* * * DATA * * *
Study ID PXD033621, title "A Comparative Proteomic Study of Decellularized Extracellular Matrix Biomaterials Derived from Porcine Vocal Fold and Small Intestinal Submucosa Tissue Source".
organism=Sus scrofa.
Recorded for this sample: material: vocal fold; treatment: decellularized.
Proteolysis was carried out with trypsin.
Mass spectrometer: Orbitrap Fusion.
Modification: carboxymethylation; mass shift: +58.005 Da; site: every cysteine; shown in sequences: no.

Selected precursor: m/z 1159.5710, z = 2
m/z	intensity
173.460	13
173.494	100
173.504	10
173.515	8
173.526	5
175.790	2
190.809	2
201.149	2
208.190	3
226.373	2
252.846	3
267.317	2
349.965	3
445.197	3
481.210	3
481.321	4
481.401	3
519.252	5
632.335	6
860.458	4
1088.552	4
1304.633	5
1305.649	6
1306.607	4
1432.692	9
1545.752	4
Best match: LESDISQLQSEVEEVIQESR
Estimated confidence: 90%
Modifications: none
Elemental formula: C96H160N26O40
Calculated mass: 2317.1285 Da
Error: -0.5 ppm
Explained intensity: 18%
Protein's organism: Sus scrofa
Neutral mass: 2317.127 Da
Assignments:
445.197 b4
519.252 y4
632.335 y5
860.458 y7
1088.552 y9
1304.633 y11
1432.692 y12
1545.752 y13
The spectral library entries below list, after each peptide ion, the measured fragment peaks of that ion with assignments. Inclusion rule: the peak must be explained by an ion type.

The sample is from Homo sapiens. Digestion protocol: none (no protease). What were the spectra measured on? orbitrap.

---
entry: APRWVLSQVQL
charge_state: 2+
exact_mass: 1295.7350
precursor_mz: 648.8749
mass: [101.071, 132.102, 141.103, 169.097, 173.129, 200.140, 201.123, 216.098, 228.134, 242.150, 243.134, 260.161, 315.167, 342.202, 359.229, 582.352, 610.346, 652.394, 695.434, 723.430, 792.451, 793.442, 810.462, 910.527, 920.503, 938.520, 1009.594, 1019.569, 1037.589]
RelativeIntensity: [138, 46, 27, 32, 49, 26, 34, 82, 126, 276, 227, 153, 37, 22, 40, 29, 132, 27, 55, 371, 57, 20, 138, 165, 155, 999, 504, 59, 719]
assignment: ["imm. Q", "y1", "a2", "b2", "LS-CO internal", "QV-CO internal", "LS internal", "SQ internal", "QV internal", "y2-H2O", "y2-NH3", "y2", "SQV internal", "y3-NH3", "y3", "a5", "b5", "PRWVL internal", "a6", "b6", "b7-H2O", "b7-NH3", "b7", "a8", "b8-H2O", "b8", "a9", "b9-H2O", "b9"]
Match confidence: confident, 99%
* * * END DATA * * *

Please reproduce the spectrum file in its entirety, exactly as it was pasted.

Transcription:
Study ID PXD033621, title "A Comparative Proteomic Study of Decellularized Extracellular Matrix Biomaterials Derived from Porcine Vocal Fold and Small Intestinal Submucosa Tissue Source".
organism=Sus scrofa.
Recorded for this sample: material: vocal fold; treatment: decellularized.
Proteolysis was carried out with trypsin.
Mass spectrometer: Orbitrap Fusion.
Modification: carboxymethylation; mass shift: +58.005 Da; site: every cysteine; shown in sequences: no.

Selected precursor: m/z 1159.5710, z = 2
m/z	intensity
173.460	13
173.494	100
173.504	10
173.515	8
173.526	5
175.790	2
190.809	2
201.149	2
208.190	3
226.373	2
252.846	3
267.317	2
349.965	3
445.197	3
481.210	3
481.321	4
481.401	3
519.252	5
632.335	6
860.458	4
1088.552	4
1304.633	5
1305.649	6
1306.607	4
1432.692	9
1545.752	4
Best match: LESDISQLQSEVEEVIQESR
Estimated confidence: 90%
Modifications: none
Elemental formula: C96H160N26O40
Calculated mass: 2317.1285 Da
Error: -0.5 ppm
Explained intensity: 18%
Protein's organism: Sus scrofa
Neutral mass: 2317.127 Da
Assignments:
445.197 b4
519.252 y4
632.335 y5
860.458 y7
1088.552 y9
1304.633 y11
1432.692 y12
1545.752 y13
The spectral library entries below list, after each peptide ion, the measured fragment peaks of that ion with assignments. Inclusion rule: the peak must be explained by an ion type.

The sample is from Homo sapiens. Digestion protocol: none (no protease). What were the spectra measured on? orbitrap.

---
entry: APRWVLSQVQL
charge_state: 2+
exact_mass: 1295.7350
precursor_mz: 648.8749
mass: [101.071, 132.102, 141.103, 169.097, 173.129, 200.140, 201.123, 216.098, 228.134, 242.150, 243.134, 260.161, 315.167, 342.202, 359.229, 582.352, 610.346, 652.394, 695.434, 723.430, 792.451, 793.442, 810.462, 910.527, 920.503, 938.520, 1009.594, 1019.569, 1037.589]
RelativeIntensity: [138, 46, 27, 32, 49, 26, 34, 82, 126, 276, 227, 153, 37, 22, 40, 29, 132, 27, 55, 371, 57, 20, 138, 165, 155, 999, 504, 59, 719]
assignment: ["imm. Q", "y1", "a2", "b2", "LS-CO internal", "QV-CO internal", "LS internal", "SQ internal", "QV internal", "y2-H2O", "y2-NH3", "y2", "SQV internal", "y3-NH3", "y3", "a5", "b5", "PRWVL internal", "a6", "b6", "b7-H2O", "b7-NH3", "b7", "a8", "b8-H2O", "b8", "a9", "b9-H2O", "b9"]
Match confidence: confident, 99%